Robin Lakoff: The Linguistics of Food

First, a confession. I don’t always read my email carefully. A few weeks ago, I received an announcement for last week’s PARC Forum, a periodic lecture series that I often attend. I skimmed the announcement, and two words immediately jumped out at me: “Lakoff” and “identity.” That was enough for me to put it in my calendar.    (14E)

I had read the announcement carefully enough to see that it was Robin Lakoff, not George Lakoff, who was speaking. This was fine; she is also a Berkeley linguist, and I was curious to hear her thoughts. I also assumed that Robin is George’s wife, which as it turns out, is not the case. A little bit of Internet searching suggested that she might be his ex-wife, but I have yet to confirm this. As for “identity,” I thought that Lakoff might offer some insights that would be relevant to digital identities.    (14F)

Unbelievably, I missed a very important word in the talk’s description: “food.” The talk was entitled, “Identity a la Carte; or, You Are What You Eat,” and the theme was how we construct minor identities of ourselves around food. I walked into the talk a bit late, but was delighted when I started listening and realized what the talk was actually about. Lakoff was a charming speaker with a dry sense of humor, and the talk was entertaining and informative.    (14G)

Lakoff’s thesis was that how we talk about and interact with food says a lot about ourselves. She gave an outstanding overview of the history of food in our culture, explaining that the recent interest in food stood in sharp contrast to the 1950s, where it wasn’t considered very masculine or even very American. One metric for demonstrating the rise of interest in food is the proliferation of cookbooks. The other are the new words that have recently entered our vocabulary, such as “foodie.”    (14H)

Lakoff then explained that the rise in interest in food over the past 50 years paralleled a similar rise from colonial times to the mid-19th century in America. Initially, servants were largely responsible for cooking, which they learned from their mothers. With the rise of the middle class, the responsibility shifted to people themselves. A similar phenomenon was responsible for the emergence of restaurants in France. Because the aristocracy was overthrown in the French Revolution, the cooks needed to find something else to do, so they started up restaurants.    (14I)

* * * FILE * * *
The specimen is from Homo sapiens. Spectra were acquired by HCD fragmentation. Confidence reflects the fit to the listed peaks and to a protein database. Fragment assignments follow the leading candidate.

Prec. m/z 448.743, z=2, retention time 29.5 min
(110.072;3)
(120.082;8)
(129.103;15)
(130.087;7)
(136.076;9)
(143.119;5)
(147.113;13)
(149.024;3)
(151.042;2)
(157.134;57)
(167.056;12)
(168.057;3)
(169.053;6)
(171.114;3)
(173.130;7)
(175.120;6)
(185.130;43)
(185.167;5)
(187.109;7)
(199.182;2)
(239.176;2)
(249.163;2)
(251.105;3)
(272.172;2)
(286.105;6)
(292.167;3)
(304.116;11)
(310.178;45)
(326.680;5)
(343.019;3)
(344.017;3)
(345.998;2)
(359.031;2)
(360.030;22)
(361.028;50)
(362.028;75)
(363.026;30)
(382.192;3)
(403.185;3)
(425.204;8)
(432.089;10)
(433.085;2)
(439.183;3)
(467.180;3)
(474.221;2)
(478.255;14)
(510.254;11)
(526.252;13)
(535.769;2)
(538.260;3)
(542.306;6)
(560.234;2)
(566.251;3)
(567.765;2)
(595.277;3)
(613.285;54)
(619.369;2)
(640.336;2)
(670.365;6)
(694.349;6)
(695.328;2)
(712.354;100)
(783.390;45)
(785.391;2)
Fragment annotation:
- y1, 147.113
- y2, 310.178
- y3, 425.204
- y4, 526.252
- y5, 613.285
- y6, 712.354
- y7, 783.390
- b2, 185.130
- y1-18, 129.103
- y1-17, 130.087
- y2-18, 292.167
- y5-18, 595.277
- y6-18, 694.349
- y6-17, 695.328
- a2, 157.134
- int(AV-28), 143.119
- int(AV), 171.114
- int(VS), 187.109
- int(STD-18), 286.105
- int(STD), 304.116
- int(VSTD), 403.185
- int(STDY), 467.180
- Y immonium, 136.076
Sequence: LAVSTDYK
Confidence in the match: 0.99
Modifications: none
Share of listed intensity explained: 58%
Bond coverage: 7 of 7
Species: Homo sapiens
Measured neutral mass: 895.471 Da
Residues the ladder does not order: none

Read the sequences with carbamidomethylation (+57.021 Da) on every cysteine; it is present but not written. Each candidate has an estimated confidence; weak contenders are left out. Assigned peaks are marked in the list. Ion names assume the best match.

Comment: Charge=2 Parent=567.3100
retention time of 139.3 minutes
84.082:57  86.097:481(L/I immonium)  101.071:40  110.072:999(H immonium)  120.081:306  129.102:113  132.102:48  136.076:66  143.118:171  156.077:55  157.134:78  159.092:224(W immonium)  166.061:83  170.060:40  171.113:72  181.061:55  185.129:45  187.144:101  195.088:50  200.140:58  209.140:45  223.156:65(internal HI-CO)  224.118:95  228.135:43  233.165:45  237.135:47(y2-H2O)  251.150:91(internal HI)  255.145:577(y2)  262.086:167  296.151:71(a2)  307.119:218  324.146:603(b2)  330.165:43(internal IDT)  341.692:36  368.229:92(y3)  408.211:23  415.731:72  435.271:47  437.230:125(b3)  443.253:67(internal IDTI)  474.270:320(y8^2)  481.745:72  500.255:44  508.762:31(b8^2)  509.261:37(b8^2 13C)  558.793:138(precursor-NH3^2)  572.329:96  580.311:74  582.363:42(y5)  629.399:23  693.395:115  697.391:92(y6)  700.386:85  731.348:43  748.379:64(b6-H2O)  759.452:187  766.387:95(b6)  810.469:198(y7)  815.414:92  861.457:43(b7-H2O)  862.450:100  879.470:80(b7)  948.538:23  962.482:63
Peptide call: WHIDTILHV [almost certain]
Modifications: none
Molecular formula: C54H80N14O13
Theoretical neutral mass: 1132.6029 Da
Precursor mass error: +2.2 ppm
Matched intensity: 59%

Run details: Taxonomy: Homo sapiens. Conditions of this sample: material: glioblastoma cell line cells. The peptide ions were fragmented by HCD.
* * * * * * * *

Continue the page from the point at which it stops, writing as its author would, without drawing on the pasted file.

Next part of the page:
The evolution in people’s interest in and roles regarding food are evident in the recipes themselves. Recipes in the colonial period were concise and fairly ambiguous. They were general guidelines for experienced cooks. This began to change in the 19th century, culminating in Fannie Farmer’s cookbooks in the 1890s, which perfected the measurements and specifications still used in cookbooks today.    (14J)

Curiously, in the past 50 years, there has been a rise in interest in food, but the reverse phenomenon has occurred with recipes. Lakoff compared a scalloped potatoes recipe from the Joy of Cooking, Julia Childs’s Mastering the Art of French Cooking, and Alice Waters’s Chez Panisse Vegetables. The first was no-nonsense, with the traditional listing of ingredients followed by fairly detailed instructions. Childs followed the same basic formula, except the measurements were less precise and the terminology more advanced. Waters did not list measurements at all. She clearly spoke to the reader as a peer, suggesting amounts “to taste” and offering suggestions for variations on a theme as opposed to a rigorous formula for a single dish.    (14K)

I think there’s an important lesson in knowledge management here. If the purpose of knowledge management systems it to make humans smarter, then we must design systems with humans in mind. The Semantic Web suggests that we need to express knowledge precisely. The lesson here is that we need to express knowledge as precisely as our users demand, which may not be very much. We have to take into account the tacit knowledge already in the heads of our users.    (14L)

During questions-and-answers, one audience member noted wryly that the fall of the Roman Empire was preceded by Romans erecting statues of their favorite chefs, and hoped that history would not repeat itself given our current obsession with food.    (14M)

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